Research for Global Development

Tracking Mobile Money Use and Agent Performance in Tanzania


Countries: Tanzania

Challenge

Global interest in delivering financial services over mobile devices has exploded since the launch in 2007 of the pioneering M-PESA money transfer platform in Kenya.  There is still much to learn about the financial needs of the world’s poor and the best ways to meet them. Through innovative ground-level research in Africa, Asia, and Haiti, in partnership with leading players in the financial inclusion field, InterMedia is identifying barriers to financial access and the dynamics of mobile money use at the human level.

Approach

InterMedia was hired by the Bill & Melinda Gates Foundation to track the use and awareness of mobile money, and notes the drivers and barriers to mobile money expansion.  InterMedia conducted and analyzed nationally representative surveys; focus group discussions with mobile money users and nonusers; in-depth interviews with mobile money agents; and mystery shopping exercises in agent shops.

Insight

Between September 2011 and October 2012, mobile money use nearly doubled, reaching 45 percent of the Tanzanian adult population.  Use differs by demographics, however, with poor, rural women the least likely to use mobile money services, and urban men above the poverty line the most likely to use the services.  Awareness of mobile money has reached saturation, with 99 percent of Tanzanian adults able to name or recognize at least one service provider.  Insufficient understanding of how to use mobile money and take advantage of its potential benefits remains a barrier.

The Tanzania Tracker study is part of InterMedia’s broader body of research on behalf of the Bill & Melinda Gates Foundation into mobile money’s potential to help more people gain access to financial services, particularly women and the poor.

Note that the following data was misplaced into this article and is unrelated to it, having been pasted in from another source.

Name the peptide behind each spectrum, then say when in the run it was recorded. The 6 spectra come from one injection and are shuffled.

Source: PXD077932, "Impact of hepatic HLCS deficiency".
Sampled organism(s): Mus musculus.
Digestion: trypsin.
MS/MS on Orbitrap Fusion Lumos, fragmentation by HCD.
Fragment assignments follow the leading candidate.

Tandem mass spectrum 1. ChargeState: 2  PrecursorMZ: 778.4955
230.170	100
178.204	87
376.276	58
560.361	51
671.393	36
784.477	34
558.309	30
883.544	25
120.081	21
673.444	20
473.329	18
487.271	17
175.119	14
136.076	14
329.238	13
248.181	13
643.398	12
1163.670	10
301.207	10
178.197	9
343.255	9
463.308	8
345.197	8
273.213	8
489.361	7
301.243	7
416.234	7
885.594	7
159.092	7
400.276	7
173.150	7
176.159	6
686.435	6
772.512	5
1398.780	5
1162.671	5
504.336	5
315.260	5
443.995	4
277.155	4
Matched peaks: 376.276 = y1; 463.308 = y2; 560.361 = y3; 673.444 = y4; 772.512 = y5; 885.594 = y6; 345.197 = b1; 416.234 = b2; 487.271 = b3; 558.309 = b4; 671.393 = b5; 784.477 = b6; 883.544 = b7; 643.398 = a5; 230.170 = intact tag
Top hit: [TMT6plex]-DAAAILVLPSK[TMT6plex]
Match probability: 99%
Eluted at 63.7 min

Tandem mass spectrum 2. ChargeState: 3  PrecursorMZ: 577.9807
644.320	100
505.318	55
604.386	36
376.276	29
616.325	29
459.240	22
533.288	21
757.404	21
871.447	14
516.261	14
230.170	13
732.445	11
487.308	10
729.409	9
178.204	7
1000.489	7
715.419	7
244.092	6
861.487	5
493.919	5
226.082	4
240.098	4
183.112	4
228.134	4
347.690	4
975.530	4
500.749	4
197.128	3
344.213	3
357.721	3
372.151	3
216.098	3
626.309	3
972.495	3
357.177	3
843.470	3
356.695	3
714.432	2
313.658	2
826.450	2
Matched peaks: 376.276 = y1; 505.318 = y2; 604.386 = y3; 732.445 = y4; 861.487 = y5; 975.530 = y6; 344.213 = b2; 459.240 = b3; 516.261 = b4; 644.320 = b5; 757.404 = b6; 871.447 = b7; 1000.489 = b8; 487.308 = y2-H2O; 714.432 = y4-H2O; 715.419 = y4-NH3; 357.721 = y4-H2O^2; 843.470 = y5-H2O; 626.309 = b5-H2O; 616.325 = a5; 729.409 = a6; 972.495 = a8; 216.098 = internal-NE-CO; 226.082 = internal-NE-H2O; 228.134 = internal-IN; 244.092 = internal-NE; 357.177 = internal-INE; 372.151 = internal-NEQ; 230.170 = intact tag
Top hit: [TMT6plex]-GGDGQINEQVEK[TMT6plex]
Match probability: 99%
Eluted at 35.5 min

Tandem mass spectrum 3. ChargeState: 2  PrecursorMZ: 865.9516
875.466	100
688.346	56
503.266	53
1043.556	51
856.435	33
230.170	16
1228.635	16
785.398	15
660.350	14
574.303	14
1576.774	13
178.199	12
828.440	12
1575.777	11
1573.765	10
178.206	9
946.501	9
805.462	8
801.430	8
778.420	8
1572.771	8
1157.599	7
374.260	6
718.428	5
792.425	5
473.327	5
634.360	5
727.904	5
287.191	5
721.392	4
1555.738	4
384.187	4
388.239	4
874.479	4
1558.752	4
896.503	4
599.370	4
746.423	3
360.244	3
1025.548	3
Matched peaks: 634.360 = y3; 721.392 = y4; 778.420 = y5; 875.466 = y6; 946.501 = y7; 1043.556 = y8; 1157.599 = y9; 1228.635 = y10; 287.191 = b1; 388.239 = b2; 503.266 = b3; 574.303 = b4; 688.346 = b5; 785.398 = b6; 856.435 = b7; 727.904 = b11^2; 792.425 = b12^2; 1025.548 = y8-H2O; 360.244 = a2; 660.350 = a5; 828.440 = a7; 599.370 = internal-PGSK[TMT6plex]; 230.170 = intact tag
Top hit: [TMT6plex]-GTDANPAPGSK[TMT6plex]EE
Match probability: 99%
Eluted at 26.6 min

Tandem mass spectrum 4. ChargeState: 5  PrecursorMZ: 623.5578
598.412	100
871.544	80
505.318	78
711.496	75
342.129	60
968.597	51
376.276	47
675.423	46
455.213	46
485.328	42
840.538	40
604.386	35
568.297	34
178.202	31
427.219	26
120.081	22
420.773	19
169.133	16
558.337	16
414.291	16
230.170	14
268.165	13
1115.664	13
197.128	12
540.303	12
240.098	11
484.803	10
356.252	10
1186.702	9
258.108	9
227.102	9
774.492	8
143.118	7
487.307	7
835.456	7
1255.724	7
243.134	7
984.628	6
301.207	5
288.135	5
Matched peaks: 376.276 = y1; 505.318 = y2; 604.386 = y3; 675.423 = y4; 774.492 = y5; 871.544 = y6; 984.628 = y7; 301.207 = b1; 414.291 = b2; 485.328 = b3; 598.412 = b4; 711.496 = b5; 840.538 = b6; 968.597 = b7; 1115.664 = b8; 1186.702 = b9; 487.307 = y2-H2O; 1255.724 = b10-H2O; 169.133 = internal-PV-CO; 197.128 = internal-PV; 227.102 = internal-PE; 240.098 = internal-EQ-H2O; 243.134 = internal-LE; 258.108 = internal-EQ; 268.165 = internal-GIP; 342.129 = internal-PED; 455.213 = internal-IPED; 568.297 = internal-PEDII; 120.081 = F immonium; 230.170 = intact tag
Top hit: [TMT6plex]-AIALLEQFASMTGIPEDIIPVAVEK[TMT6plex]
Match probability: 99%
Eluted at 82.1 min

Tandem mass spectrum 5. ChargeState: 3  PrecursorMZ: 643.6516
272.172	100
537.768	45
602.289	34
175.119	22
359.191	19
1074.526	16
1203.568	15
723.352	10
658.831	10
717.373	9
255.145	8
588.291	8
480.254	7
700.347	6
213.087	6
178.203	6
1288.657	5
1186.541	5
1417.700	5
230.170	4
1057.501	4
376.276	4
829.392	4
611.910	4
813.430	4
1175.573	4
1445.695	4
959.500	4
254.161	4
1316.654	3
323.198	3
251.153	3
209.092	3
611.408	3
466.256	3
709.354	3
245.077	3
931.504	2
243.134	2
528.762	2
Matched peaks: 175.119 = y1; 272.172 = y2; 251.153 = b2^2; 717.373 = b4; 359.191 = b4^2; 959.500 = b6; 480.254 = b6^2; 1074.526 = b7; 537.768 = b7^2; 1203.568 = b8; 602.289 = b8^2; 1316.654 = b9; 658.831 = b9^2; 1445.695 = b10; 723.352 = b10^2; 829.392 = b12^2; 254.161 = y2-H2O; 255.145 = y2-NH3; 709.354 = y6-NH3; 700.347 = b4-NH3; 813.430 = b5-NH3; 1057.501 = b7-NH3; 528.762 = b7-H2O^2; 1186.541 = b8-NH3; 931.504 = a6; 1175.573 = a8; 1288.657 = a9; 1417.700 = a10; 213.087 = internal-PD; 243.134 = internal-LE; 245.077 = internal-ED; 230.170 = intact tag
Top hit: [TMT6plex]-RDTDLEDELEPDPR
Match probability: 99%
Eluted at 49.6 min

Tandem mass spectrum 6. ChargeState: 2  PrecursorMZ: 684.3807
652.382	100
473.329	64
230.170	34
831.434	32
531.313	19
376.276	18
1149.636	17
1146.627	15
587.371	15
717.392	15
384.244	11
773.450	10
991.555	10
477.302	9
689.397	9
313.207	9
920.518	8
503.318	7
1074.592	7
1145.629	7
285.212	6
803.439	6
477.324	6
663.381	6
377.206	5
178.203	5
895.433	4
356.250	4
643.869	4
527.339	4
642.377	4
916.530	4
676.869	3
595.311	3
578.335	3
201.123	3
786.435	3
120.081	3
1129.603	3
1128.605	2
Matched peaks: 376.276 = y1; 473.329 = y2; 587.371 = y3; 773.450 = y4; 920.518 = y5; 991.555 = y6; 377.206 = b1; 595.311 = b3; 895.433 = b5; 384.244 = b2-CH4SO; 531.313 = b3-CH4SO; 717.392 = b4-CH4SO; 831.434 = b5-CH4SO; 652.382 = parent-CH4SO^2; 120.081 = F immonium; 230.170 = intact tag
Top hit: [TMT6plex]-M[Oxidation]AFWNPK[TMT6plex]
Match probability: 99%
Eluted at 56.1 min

InterMedia

Tracking Mobile Money Use and Agent Performance in Tanzania


Countries: Tanzania

Challenge

Global interest in delivering financial services over mobile devices has exploded since the launch in 2007 of the pioneering M-PESA money transfer platform in Kenya.  There is still much to learn about the financial needs of the world’s poor and the best ways to meet them. Through innovative ground-level research in Africa, Asia, and Haiti, in partnership with leading players in the financial inclusion field, InterMedia is identifying barriers to financial access and the dynamics of mobile money use at the human level.

Approach

InterMedia was hired by the Bill & Melinda Gates Foundation to track the use and awareness of mobile money, and notes the drivers and barriers to mobile money expansion.  InterMedia conducted and analyzed nationally representative surveys; focus group discussions with mobile money users and nonusers; in-depth interviews with mobile money agents; and mystery shopping exercises in agent shops.

Insight

Between September 2011 and October 2012, mobile money use nearly doubled, reaching 45 percent of the Tanzanian adult population.  Use differs by demographics, however, with poor, rural women the least likely to use mobile money services, and urban men above the poverty line the most likely to use the services.  Awareness of mobile money has reached saturation, with 99 percent of Tanzanian adults able to name or recognize at least one service provider.  Insufficient understanding of how to use mobile money and take advantage of its potential benefits remains a barrier.

The Tanzania Tracker study is part of InterMedia’s broader body of research on behalf of the Bill & Melinda Gates Foundation into mobile money’s potential to help more people gain access to financial services, particularly women and the poor.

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